What is the identity of an organization?
What is the identity of an organization? Well, there is no such thing as an identity card for organizations. A tax number allows for explicit attribution but will not reveal anything about the organization. Identity has a lot to do with perception. It comprises hard and soft ingredients.
Imagine being asked by your neighbor’s child: “What is your job?”. You answer contains the name of the organization and what role you play in the organization. You will tell something about the products and services. You may also explain where or who needs the products and services and what they are useful for. An interested neighbor may also ask where the products are made. So you tell briefly something about the factories.
You’ve already communicated three key points of the organization’s identity: customer segment, customer value and distinct capabilities. The three points explain how the organization generates value for whom and what distinct capabilities it has, operates or requires.
Three other aspects of identity are purpose, culture and heritage.
The purpose is the reason for the existence of the organization. That is the underlying motivation to engage with the topic at all. The purpose often goes back to the founders of the company. In addition to the opportunity to build a business, they have another – often inspirational or personal – motivation. The purpose is not linked to concrete products and services. If the purpose is known, it’s a great source for ideas and stories. With a purpose, you can ask how you deliver on the purpose better or in what other ways you can also fulfill the purpose. A good purpose will attract and retain talents. Identifying purpose has many advantages to mobilize the organization.
For example, DTE Energy, a major energy provider with 10,000 employees, has made several unsuccessful attempts to free itself from the clutches of the 2008-2009 crisis. It was successful with the consequent introduction of a higher goal, the purpose of the organization: “We serve with our energy, the lifeblood of the community and the engine of progress” *. The employees recognized the purpose of their work and identified themself with the purpose. With that, a turnaround began and the business results also recovered. The share price has gone up continuously and has quintupled since 2009.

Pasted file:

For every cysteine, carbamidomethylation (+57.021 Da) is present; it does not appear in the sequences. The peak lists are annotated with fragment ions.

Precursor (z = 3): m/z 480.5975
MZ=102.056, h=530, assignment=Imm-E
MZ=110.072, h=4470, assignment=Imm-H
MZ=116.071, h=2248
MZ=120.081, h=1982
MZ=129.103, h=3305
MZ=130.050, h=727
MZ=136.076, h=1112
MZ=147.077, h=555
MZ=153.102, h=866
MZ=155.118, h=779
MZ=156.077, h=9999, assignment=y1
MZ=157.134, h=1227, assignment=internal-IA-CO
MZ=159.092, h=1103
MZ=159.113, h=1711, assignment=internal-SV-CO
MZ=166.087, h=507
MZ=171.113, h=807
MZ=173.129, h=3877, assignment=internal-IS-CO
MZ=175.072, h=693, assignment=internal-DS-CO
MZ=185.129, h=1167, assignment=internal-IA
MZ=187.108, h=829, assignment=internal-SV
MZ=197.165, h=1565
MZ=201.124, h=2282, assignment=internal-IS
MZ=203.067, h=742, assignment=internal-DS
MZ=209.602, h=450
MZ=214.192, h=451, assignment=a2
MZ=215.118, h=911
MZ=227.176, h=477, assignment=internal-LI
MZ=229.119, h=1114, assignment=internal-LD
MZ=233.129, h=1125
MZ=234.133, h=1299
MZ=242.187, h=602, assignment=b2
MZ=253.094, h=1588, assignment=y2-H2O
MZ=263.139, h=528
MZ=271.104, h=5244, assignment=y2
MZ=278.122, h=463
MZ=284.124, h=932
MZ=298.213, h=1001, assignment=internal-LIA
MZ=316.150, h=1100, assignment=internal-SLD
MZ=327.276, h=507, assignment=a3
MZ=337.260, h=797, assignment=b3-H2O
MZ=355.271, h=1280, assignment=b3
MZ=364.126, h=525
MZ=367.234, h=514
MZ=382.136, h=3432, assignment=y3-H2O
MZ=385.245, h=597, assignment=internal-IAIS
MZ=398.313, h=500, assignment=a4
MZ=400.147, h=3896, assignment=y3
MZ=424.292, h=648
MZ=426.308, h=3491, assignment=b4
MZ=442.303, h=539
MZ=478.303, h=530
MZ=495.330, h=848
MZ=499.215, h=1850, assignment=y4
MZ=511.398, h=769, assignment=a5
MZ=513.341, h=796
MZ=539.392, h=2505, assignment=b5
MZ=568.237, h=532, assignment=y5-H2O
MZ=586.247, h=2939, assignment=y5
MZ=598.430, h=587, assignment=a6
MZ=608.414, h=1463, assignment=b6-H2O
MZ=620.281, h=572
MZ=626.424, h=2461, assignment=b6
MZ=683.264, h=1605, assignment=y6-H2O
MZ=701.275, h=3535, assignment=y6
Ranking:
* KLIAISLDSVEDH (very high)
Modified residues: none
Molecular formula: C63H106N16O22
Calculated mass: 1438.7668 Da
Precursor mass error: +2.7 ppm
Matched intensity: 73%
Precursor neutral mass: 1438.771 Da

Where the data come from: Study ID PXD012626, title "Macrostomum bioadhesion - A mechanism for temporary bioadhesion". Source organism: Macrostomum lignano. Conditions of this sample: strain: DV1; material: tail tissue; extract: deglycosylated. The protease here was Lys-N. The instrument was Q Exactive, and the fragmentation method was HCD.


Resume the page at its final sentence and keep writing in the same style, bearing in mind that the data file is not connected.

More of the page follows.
The culture describes how the company is. It describes how the collaboration between colleagues, suppliers and investors is, how decisions are made, how employees are promoted or what is required of them, and what their standards to the products and services are. It manifests itself in the expression of trust, authenticity, care, transparency, integrity, learning and empowerment. The culture can keep an organization healthy and successful, or as in the case of Lehmann Brothers lead to destruction.
The heritage of the organization shapes the image in the minds of the people. What has the organization done so far? What were the (emotional) highlights? What do you remember? People love continuity and consistency. If you deviate from the consistent continuation of the story, then it requires some communication.
Why is identity so important in renewing?
For the evaluation of ideas for the renewal of organizations a check with these six points will not hurt. If the idea is consistent with the points, it strengthens the identity and fits. This is the safest case that minimizes risks.
However, if there are slight deviations, an explanation is necessary. The stakeholder expect an explanation for their understanding and their acceptance. Strong deviations require more than an explanation. One possibility is to start a new organization to give the idea the opportunity to develop its own identity.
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*) Harvard Business Manager November 2018